So what: The Financial Recovery After Disaster Video Series is an educational tool that helps to increase awareness for community professionals and can be used as a tool when working with families experiencing disaster. These videos are an example of how our educational resources can go beyond classroom education.
Learn more: Financial Recovery After Disasters Videos

Overindulgence Online Course: A Financial Focus


What: Poster
Who: Rebecca Hagen Jokela, Kelly Kunkel, Ellie McCann, Jean Illsley Clarke; Lisa Krause, Mary Jo Katras
So what: We in FD support and educate parents. In the “Age of Overindulgence” online course, we provide parents with the knowledge and tools to develop parenting skills to help understand the risk of giving children too much of what looks good, too soon, too long. From a financial lens, parents can help children learn the importance of money management by giving them opportunities to practice budgeting and making decisions about spending, as well as letting them observe adults making financial decisions.
Learn more: Parenting in the Age of Overindulgence Online Course


Supporting the Integration of Financial Empowerment Tools: Evidence from the 2015 CFPB-NIFA Partnership


What: Poster
Who: Suzanne Bartholomae, PhD, Iowa State University; Marilyn K. Albertson, MS, CFCS, Utah State University Extension; Mary Jo Katras, PhD, University of Minnesota Extension; Patti Wooten Swanson, PhD, University of California Cooperative Extension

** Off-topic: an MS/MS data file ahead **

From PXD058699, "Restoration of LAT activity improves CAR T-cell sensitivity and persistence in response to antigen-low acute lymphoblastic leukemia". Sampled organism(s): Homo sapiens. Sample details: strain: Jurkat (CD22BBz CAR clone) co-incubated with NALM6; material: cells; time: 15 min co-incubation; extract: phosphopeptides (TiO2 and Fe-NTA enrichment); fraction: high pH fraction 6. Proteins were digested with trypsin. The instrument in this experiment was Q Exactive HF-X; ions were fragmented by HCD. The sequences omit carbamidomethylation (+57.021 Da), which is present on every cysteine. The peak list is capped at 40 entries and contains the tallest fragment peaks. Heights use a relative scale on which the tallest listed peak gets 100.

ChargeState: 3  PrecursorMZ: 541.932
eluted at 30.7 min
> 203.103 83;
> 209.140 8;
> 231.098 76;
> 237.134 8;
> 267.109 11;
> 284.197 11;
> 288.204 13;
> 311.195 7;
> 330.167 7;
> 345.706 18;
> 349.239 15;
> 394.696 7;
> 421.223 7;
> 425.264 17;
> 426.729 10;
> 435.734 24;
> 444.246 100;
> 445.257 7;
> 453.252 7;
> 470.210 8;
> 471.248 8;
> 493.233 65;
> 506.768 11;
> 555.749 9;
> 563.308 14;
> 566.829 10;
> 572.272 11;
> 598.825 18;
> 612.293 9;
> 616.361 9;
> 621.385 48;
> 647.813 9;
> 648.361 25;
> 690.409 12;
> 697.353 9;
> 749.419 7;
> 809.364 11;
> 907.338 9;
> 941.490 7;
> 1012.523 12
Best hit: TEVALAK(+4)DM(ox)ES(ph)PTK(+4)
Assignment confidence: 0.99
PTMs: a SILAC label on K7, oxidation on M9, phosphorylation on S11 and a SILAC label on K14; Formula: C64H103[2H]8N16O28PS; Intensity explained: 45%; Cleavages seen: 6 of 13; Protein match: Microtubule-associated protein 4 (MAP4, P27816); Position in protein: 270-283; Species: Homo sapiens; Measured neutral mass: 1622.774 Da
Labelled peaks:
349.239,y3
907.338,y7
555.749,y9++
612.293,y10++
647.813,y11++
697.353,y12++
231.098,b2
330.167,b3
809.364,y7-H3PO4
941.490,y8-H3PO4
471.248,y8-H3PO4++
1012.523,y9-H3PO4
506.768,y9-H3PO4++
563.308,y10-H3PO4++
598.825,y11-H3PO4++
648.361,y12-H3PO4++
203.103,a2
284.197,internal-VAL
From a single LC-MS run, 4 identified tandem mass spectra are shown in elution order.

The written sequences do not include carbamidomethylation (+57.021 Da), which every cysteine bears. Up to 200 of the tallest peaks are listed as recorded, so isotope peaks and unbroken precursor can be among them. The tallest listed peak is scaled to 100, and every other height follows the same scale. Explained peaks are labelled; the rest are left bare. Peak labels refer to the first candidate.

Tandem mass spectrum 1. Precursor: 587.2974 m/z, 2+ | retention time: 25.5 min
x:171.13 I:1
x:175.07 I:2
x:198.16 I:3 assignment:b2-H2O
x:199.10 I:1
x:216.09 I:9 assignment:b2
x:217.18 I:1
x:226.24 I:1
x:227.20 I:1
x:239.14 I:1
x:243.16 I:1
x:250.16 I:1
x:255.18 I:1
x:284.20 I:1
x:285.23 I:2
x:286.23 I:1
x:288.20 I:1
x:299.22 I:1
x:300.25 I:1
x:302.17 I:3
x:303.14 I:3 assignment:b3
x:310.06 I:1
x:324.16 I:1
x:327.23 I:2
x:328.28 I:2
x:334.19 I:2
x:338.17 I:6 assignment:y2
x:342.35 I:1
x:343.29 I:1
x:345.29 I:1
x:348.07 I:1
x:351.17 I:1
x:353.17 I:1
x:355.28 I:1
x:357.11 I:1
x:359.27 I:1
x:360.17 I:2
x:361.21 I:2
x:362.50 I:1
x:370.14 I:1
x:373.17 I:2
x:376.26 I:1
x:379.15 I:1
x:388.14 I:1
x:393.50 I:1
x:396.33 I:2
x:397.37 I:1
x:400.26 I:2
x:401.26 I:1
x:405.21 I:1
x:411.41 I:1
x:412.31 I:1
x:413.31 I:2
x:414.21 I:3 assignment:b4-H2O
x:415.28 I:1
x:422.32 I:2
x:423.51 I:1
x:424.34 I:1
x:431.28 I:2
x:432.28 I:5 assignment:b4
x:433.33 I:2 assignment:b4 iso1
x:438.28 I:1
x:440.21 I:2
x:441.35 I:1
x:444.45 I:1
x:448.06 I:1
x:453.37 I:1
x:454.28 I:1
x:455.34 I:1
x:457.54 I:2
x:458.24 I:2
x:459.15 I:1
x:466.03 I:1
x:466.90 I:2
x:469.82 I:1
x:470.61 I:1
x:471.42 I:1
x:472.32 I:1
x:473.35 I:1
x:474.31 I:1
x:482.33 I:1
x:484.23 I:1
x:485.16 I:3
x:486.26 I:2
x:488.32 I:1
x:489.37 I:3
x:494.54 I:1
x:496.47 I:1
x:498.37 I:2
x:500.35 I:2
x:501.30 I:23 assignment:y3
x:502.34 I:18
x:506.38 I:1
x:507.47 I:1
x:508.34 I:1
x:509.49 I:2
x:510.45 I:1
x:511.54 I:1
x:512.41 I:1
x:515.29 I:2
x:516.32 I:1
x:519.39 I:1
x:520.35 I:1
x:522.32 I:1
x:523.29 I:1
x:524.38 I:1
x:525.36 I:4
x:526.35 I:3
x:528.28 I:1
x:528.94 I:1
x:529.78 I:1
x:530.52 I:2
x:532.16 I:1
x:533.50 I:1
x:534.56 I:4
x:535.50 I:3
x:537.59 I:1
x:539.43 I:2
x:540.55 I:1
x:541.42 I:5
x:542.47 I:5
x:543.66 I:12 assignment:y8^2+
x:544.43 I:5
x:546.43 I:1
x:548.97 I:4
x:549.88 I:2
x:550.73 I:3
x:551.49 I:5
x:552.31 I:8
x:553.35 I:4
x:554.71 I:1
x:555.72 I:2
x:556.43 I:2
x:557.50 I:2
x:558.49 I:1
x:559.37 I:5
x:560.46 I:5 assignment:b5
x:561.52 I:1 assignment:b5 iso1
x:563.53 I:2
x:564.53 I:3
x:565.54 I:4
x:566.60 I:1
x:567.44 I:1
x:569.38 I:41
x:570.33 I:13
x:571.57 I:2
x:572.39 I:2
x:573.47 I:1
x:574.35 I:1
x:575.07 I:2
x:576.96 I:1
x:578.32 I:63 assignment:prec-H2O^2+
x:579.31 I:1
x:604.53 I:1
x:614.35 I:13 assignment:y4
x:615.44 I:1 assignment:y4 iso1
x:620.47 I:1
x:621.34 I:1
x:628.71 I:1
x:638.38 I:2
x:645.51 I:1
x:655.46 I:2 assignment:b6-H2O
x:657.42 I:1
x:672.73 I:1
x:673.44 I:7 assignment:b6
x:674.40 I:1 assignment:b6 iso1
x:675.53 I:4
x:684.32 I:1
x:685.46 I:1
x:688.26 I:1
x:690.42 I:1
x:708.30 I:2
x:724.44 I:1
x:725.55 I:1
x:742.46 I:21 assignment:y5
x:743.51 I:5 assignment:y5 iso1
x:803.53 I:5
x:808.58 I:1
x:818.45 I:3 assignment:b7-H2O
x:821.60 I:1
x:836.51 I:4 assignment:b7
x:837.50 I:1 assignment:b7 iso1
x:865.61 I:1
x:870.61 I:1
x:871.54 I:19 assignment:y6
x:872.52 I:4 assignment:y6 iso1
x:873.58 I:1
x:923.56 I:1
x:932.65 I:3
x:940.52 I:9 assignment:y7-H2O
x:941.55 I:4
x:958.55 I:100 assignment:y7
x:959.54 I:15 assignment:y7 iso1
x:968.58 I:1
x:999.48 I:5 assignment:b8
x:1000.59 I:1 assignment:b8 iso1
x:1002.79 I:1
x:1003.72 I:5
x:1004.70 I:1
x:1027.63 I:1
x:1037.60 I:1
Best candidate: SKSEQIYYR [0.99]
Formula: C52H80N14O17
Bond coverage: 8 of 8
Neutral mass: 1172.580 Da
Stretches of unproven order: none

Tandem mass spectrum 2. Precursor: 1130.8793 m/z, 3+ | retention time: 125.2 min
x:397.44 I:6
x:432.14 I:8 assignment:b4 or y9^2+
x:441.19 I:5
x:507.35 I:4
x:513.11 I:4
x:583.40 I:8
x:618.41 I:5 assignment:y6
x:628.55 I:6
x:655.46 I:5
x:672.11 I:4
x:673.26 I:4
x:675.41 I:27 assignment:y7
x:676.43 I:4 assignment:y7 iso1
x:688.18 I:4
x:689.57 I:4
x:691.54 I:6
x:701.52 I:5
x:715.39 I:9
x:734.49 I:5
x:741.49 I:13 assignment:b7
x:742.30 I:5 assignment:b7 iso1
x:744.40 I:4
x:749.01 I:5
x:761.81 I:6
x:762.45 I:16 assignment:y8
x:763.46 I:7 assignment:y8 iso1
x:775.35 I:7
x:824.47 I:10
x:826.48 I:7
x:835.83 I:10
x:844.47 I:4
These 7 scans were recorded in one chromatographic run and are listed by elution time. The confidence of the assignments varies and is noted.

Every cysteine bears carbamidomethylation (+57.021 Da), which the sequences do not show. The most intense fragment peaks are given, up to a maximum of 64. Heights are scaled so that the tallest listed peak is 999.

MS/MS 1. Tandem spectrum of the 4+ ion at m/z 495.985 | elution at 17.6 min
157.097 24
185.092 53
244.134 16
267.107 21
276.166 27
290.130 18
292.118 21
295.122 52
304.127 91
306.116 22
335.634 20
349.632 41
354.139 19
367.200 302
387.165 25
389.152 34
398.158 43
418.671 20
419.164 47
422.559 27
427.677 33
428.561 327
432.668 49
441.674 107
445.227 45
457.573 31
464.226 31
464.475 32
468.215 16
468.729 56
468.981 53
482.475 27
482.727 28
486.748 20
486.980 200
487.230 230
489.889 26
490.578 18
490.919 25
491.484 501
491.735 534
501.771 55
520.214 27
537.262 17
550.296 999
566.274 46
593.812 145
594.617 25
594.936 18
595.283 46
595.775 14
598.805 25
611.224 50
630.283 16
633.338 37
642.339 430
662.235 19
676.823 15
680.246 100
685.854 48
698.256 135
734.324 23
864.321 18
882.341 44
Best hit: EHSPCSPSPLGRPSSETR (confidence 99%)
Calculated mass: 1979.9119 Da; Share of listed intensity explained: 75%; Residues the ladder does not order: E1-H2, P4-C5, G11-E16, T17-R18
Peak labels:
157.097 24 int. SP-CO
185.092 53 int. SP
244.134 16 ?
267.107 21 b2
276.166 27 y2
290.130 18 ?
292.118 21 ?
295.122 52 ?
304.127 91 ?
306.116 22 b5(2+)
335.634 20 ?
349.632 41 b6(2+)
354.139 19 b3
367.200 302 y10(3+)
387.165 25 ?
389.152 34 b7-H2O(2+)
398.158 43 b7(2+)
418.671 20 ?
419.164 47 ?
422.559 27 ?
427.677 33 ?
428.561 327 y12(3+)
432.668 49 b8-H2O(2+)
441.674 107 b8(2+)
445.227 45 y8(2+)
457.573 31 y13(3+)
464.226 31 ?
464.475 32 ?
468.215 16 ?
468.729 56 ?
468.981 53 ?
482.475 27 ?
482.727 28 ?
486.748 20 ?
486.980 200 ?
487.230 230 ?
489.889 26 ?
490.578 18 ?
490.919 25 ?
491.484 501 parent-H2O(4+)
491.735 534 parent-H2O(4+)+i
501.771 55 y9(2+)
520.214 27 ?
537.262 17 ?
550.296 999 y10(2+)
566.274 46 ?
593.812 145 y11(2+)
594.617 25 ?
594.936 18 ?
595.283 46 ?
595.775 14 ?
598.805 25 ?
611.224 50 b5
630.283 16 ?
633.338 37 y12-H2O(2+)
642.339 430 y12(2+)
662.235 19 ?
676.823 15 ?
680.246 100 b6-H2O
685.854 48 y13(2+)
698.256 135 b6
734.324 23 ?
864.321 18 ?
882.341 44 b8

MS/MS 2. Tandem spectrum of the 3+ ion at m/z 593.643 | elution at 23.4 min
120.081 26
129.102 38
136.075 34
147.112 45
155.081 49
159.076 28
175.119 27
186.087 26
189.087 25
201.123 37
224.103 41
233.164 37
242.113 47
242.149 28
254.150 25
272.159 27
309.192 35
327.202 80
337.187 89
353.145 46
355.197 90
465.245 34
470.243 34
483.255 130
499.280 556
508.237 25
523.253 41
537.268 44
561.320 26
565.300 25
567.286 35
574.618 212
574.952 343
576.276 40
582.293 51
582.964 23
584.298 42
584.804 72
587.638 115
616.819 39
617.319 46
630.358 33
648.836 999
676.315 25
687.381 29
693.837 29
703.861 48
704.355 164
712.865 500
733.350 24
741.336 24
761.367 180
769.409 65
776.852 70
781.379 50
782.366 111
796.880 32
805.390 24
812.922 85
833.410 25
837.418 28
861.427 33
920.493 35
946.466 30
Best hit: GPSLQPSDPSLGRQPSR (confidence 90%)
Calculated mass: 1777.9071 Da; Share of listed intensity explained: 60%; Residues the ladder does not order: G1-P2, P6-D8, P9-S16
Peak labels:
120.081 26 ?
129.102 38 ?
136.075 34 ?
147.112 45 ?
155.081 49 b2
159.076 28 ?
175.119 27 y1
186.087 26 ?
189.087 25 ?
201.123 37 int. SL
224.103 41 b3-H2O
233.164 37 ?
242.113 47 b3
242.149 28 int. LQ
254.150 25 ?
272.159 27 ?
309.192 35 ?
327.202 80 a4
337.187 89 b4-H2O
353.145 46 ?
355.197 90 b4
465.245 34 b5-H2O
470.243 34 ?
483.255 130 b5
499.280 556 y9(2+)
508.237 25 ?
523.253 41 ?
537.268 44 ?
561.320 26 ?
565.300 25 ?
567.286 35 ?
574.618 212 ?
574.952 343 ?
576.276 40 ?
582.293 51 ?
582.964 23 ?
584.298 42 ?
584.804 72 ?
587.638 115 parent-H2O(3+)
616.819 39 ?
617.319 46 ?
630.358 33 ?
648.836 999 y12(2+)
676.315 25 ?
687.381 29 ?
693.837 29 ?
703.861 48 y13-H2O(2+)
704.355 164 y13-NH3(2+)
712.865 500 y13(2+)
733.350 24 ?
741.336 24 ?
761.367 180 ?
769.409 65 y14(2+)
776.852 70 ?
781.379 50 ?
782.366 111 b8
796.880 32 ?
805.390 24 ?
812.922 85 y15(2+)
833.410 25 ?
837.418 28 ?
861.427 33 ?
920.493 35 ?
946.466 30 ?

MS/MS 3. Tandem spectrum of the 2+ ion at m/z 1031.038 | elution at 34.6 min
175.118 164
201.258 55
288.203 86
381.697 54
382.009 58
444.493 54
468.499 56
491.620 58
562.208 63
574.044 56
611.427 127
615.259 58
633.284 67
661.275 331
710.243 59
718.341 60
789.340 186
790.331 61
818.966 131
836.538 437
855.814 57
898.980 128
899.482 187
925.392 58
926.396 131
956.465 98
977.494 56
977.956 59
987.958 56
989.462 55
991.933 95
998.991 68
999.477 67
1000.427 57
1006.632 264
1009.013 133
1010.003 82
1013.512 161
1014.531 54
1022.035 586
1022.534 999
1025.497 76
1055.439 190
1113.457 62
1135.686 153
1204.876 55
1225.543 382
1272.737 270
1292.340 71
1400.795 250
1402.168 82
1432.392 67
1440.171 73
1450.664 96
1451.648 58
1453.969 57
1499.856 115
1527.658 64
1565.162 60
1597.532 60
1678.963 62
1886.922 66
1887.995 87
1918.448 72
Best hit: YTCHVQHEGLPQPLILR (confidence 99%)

So what: Partnerships are critical to our work. Minnesota was one of 12 states whose cooperative extension services helped to train community partners in the area of financial empowerment using Your Money, Your Goals toolkit from the Consumer Financial Protection Bureau (CFPB). Our participation in this national effort helped to increase the confidence and competency of community professionals’ knowledge about resources and information related to financial issues in order to more effectively help their clients. This work is another example of providing education to support behavior change at the individual and organizational levels.
Learn more: Your Money, Your Goals web page and Your Money, Your Goals Training Session Launches Next Week Family Matters blog post.

From the Consumer Financial Protection Bureau's blog post
More financial empowerment tools for communities.


Confidence, Capacity, and Connections for Health Insurance Literacy


What: AFCPE pre-symposium session
Who: Virginia Brown, University of Maryland Extension; Mary Jo Katras, University of Minnesota Extension; Elizabeth Kiss, Kansas State University; Joan Koonce, University of Georgia; Ken Martin, Ohio State University; and Dena Wise, University of Tennessee.
So what: It is well documented that choosing and using health insurance is a challenge for many consumers. Those who teach and conduct outreach with consumers about these topics also feel challenged. The goal of the pre-symposium was to increase knowledge and confidence to teach about health insurance in a variety of settings. As part of this pre-symposium, there was a dynamic panel that discussed the opportunities and challenges from a research and practice lens.
Learn more: Healthy Futures: Insurance web section of the consumer-focused Live Healthy, Live Well website.